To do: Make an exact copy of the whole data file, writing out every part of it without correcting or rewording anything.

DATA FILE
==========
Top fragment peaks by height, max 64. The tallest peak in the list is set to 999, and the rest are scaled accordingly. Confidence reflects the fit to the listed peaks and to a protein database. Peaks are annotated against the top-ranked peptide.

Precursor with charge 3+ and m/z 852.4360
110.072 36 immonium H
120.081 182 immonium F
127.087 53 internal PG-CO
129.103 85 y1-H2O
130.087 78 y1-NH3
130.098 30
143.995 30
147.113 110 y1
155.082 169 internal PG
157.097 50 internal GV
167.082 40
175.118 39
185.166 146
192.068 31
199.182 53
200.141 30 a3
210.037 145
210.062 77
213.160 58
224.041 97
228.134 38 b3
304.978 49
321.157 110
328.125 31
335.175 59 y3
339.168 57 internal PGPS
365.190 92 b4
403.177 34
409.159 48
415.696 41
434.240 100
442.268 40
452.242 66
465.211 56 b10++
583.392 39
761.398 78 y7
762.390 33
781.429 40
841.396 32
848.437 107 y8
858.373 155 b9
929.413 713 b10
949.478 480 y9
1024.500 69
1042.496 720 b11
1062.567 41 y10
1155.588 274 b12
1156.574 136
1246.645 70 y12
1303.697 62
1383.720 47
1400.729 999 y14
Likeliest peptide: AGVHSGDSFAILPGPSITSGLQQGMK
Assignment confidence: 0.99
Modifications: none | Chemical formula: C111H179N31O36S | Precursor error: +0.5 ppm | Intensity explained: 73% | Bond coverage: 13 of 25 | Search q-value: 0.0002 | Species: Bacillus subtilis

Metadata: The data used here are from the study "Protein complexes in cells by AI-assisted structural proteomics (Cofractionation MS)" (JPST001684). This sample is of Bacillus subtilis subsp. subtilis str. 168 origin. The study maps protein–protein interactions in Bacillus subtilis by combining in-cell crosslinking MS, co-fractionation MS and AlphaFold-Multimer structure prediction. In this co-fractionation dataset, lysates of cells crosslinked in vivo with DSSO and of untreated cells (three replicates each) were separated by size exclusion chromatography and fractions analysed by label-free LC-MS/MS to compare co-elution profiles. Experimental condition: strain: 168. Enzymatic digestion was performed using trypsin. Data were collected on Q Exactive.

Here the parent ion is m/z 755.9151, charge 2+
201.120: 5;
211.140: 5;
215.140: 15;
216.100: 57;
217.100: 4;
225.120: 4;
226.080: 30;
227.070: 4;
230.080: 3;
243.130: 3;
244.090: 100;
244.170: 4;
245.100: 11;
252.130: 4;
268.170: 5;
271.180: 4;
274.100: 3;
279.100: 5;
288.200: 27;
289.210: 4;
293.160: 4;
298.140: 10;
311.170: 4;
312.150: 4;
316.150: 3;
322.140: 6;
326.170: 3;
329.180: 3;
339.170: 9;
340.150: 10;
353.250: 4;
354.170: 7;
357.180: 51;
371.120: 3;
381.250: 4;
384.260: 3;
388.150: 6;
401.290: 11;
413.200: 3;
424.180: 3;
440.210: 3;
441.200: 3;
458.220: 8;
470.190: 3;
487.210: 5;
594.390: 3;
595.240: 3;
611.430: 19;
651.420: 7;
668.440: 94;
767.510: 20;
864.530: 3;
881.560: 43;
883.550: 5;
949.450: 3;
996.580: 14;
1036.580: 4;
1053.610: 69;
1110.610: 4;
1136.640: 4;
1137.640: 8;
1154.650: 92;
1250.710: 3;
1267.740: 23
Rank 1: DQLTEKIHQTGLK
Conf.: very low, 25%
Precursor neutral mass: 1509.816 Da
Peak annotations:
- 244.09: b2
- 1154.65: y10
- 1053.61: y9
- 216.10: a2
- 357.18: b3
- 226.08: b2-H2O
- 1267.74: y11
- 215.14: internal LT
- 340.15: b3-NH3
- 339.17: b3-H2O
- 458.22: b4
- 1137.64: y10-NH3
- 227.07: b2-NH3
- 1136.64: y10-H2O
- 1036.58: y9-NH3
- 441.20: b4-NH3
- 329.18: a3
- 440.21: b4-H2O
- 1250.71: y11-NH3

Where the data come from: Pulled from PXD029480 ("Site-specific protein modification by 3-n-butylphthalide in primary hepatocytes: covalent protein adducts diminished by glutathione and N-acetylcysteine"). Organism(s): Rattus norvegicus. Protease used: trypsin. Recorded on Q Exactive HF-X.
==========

Top fragment peaks by height, max 64. The tallest peak in the list is set to 999, and the rest are scaled accordingly. Confidence reflects the fit to the listed peaks and to a protein database. Peaks are annotated against the top-ranked peptide.

Precursor with charge 3+ and m/z 852.4360
110.072 36 immonium H
120.081 182 immonium F
127.087 53 internal PG-CO
129.103 85 y1-H2O
130.087 78 y1-NH3
130.098 30
143.995 30
147.113 110 y1
155.082 169 internal PG
157.097 50 internal GV
167.082 40
175.118 39
185.166 146
192.068 31
199.182 53
200.141 30 a3
210.037 145
210.062 77
213.160 58
224.041 97
228.134 38 b3
304.978 49
321.157 110
328.125 31
335.175 59 y3
339.168 57 internal PGPS
365.190 92 b4
403.177 34
409.159 48
415.696 41
434.240 100
442.268 40
452.242 66
465.211 56 b10++
583.392 39
761.398 78 y7
762.390 33
781.429 40
841.396 32
848.437 107 y8
858.373 155 b9
929.413 713 b10
949.478 480 y9
1024.500 69
1042.496 720 b11
1062.567 41 y10
1155.588 274 b12
1156.574 136
1246.645 70 y12
1303.697 62
1383.720 47
1400.729 999 y14
Likeliest peptide: AGVHSGDSFAILPGPSITSGLQQGMK
Assignment confidence: 0.99
Modifications: none | Chemical formula: C111H179N31O36S | Precursor error: +0.5 ppm | Intensity explained: 73% | Bond coverage: 13 of 25 | Search q-value: 0.0002 | Species: Bacillus subtilis

Metadata: The data used here are from the study "Protein complexes in cells by AI-assisted structural proteomics (Cofractionation MS)" (JPST001684). This sample is of Bacillus subtilis subsp. subtilis str. 168 origin. The study maps protein–protein interactions in Bacillus subtilis by combining in-cell crosslinking MS, co-fractionation MS and AlphaFold-Multimer structure prediction. In this co-fractionation dataset, lysates of cells crosslinked in vivo with DSSO and of untreated cells (three replicates each) were separated by size exclusion chromatography and fractions analysed by label-free LC-MS/MS to compare co-elution profiles. Experimental condition: strain: 168. Enzymatic digestion was performed using trypsin. Data were collected on Q Exactive.

Here the parent ion is m/z 755.9151, charge 2+
201.120: 5;
211.140: 5;
215.140: 15;
216.100: 57;
217.100: 4;
225.120: 4;
226.080: 30;
227.070: 4;
230.080: 3;
243.130: 3;
244.090: 100;
244.170: 4;
245.100: 11;
252.130: 4;
268.170: 5;
271.180: 4;
274.100: 3;
279.100: 5;
288.200: 27;
289.210: 4;
293.160: 4;
298.140: 10;
311.170: 4;
312.150: 4;
316.150: 3;
322.140: 6;
326.170: 3;
329.180: 3;
339.170: 9;
340.150: 10;
353.250: 4;
354.170: 7;
357.180: 51;
371.120: 3;
381.250: 4;
384.260: 3;
388.150: 6;
401.290: 11;
413.200: 3;
424.180: 3;
440.210: 3;
441.200: 3;
458.220: 8;
470.190: 3;
487.210: 5;
594.390: 3;
595.240: 3;
611.430: 19;
651.420: 7;
668.440: 94;
767.510: 20;
864.530: 3;
881.560: 43;
883.550: 5;
949.450: 3;
996.580: 14;
1036.580: 4;
1053.610: 69;
1110.610: 4;
1136.640: 4;
1137.640: 8;
1154.650: 92;
1250.710: 3;
1267.740: 23
Rank 1: DQLTEKIHQTGLK
Conf.: very low, 25%
Precursor neutral mass: 1509.816 Da
Peak annotations:
- 244.09: b2
- 1154.65: y10
- 1053.61: y9
- 216.10: a2
- 357.18: b3
- 226.08: b2-H2O
- 1267.74: y11
- 215.14: internal LT
- 340.15: b3-NH3
- 339.17: b3-H2O
- 458.22: b4
- 1137.64: y10-NH3
- 227.07: b2-NH3
- 1136.64: y10-H2O
- 1036.58: y9-NH3
- 441.20: b4-NH3
- 329.18: a3
- 440.21: b4-H2O
- 1250.71: y11-NH3

Where the data come from: Pulled from PXD029480 ("Site-specific protein modification by 3-n-butylphthalide in primary hepatocytes: covalent protein adducts diminished by glutathione and N-acetylcysteine"). Organism(s): Rattus norvegicus. Protease used: trypsin. Recorded on Q Exactive HF-X.